K'Naan raps to redeem Somalia

His hood makes the home turf of most rappers look like a playground. K'Naan grew up in the mean streets of Mogadishu, Somalia, in a section of town dubbed the River of Blood. Targeted by the government as a rebel stronghold, the streets were a war zone, with rocket-powered grenades and automatic weapon-fire whistling by on a daily basis. K'Naan escaped with his mother and older brother in 1991 when he was 12, and now resides in Toronto.

On his new release, Troubadour, he relives those days. "They only teach us the things that guns do," he spits on "ABCs," revealing how he was schooled in the streets. One childhood pastime involved wrapping barbed wire around discarded bike tires, setting them on fire, then rolling them down the hill blazing. "That was our version of mountain bike racin'," he raps on "Somalia." He juxtaposes his original melodic arrangements with lyrics that bite. As a children's choir coos a chorus to a string-sweetened track, K'Naan informs other MCs how rapping about who's the hardest misses the point: "Lot of mainstream niggas is yappin' about yappin,'/lot of underground niggas is rappin' 'bout rappin'/I just want to tell you what's really crack-a-lackin'."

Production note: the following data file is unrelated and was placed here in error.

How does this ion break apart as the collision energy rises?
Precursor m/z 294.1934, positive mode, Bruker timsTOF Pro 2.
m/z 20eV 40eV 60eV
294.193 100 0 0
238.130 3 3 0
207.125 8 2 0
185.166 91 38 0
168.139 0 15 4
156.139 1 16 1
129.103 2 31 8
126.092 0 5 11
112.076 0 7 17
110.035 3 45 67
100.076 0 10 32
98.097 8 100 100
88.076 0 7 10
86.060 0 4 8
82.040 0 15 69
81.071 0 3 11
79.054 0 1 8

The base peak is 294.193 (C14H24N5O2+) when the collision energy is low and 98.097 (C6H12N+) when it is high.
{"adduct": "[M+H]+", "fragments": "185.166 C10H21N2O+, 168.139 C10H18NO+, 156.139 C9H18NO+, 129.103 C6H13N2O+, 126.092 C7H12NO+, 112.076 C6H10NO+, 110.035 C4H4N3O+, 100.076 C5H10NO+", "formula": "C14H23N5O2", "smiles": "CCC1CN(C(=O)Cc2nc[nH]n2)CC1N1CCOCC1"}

What's crack-a-lackin' in K'Naan's world is often misinterpreted in international news, says the MC, whose song "Somalia" also addresses the maritime piracy rampant in the coastal waters of his homeland. "Pirates started, basically, because Somali people are trying to defend the coast from illegal mass fishing and illegal nuclear toxic waste dumping," he says. He believes the problems from illegal waste dumping have already impacted Somalis, causing them to contract diseases. That, he says, is a bigger problem than a few pirates hurting the trade route.

Although he calls himself a troubadour, K'Naan's outspokeness on behalf of Somalia makes him a hip-hop activist as well. "We are trying to get through all kinds of foreign meddling and local suppression," he says. "It's a different world."